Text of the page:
Hepatitis D. This form of hepatitis can occur only in the presence of hepatitis B. If an individual has hepatitis B and does not show symptoms, or shows very mild symptoms, infection with hepatitis D can put that person at risk for liver failure that progresses rapidly. Hepatitis D can occur at the same time as the initial infection with B, or it may show up much later. Transmission of hepatitis D occurs the same way as hepatitis B, except the transmission from mother to baby is less common.
Hepatitis E. This form of hepatitis is similar to hepatitis A, in that transmission occurs through fecal-oral contamination. It is less common than hepatitis A. Hepatitis E is most common in poorly-developed countries and rarely seen in the United States. There is no vaccine for hepatitis E at this time.
Hepatitis G. This is the newest strain of hepatitis and very little is known about it. Transmission is believed to occur through blood and is most commonly seen in IV drug users, people with clotting disorders, such as hemophilia, and people who need hemodialysis for renal failure. Often, hepatitis G shows no clinical symptoms and has not been found to be a cause of acute or chronic hepatitis.
How often does hepatitis occur?
According to the CDC, in the United States:
Hepatitis A rates have declined by 92 percent since the hepatitis A vaccine first became available in 1995.
An estimated 800,000 to 1.4 million people have chronic hepatitis B infections.
An estimated 3.2 million people have chronic hepatitis C infections.
What is Acute Hepatitis?
What is Chronic Hepatitis?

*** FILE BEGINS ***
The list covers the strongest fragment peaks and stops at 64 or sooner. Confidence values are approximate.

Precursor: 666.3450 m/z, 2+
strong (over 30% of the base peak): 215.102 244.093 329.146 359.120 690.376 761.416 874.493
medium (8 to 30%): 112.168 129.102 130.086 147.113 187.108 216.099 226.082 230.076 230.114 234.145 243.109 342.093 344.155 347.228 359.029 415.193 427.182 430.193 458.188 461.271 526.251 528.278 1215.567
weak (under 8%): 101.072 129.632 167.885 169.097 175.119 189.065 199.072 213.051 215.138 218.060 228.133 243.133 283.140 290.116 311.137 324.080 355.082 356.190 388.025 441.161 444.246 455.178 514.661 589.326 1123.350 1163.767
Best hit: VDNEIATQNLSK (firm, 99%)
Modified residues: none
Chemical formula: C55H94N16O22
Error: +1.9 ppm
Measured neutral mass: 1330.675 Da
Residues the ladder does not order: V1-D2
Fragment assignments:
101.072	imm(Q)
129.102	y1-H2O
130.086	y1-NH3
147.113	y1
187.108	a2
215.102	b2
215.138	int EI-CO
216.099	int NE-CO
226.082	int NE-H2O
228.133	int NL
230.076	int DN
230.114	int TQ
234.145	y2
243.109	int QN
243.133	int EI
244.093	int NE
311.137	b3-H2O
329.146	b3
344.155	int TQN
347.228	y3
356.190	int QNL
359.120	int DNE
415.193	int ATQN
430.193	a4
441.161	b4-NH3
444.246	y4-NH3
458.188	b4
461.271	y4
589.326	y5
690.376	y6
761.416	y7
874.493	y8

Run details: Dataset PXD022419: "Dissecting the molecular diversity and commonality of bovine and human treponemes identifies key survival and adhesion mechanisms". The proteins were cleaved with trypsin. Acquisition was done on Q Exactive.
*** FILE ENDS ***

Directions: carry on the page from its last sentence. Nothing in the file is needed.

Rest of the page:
Acute hepatitis is quite common in the U.S.
Causes: Common causes of acute hepatitis may include:
Symptoms: Acute hepatitis usually starts with flu-like symptoms. The following are the most common symptoms of acute hepatitis. However, each person may experience symptoms differently. Symptoms may include:
The symptoms of acute hepatitis may resemble other medical conditions or problems. Always consult your doctor for a diagnosis.
Diagnosis: In addition to a complete medical history and medical examination, diagnostic procedures for acute hepatitis may include the following:
Treatment: Specific treatment for acute hepatitis will be determined by your doctor based on:
Treatment varies depending on the type of acute hepatitis (viral versus nonviral). Severe, acute hepatitis may require hospitalization.
People who have had acute viral hepatitis may become chronic carriers of the disease. Proper precautions need to be taken to prevent the spread of the disease.
Some people do not recover fully from acute hepatitis and develop chronic hepatitis, as the liver continues to sustain more damage and inflammation. Hepatitis is considered chronic if symptoms persist longer than six months. Chronic hepatitis can last years.
Types of chronic hepatitis:
Causes: Certain viruses and drugs may cause chronic hepatitis in some people, but not in others. Some common causes include:
Symptoms: Symptoms of chronic hepatitis are usually mild. Although the liver damage continues, its progression is usually slow. The following are the most common symptoms of chronic hepatitis. However, each person may experience symptoms differently. Some people may experience no symptoms, while others may experience:
The symptoms of chronic hepatitis may resemble other medical conditions or problems. Always consult your doctor for a diagnosis.
Diagnosis: In addition to a complete medical history and medical examination, diagnostic procedures for chronic hepatitis may include:
Treatment: Specific treatment for chronic hepatitis will be determined by your doctor based on:
The goal of treatment is to stop damage to the liver and ease symptoms. Treatment may include:
Preventing the spread of viral hepatitis
Proper hygiene is the key to preventing the spread of many diseases, including hepatitis. Other preventive measures include the following:
Vaccinations. A hepatitis B vaccine is routinely given to toddlers as part of their immunization schedule. A hepatitis A vaccine is available for people at risk for contracting the disease while traveling. (There are no vaccines for hepatitis C, D, E, or G at this time.)
Blood transfusion. Blood for transfusions is routinely screened for hepatitis B and C to reduce the risk of infection.
Antibody preparation. If a person has been exposed to hepatitis, an antibody preparation can be given to help protect them from the disease.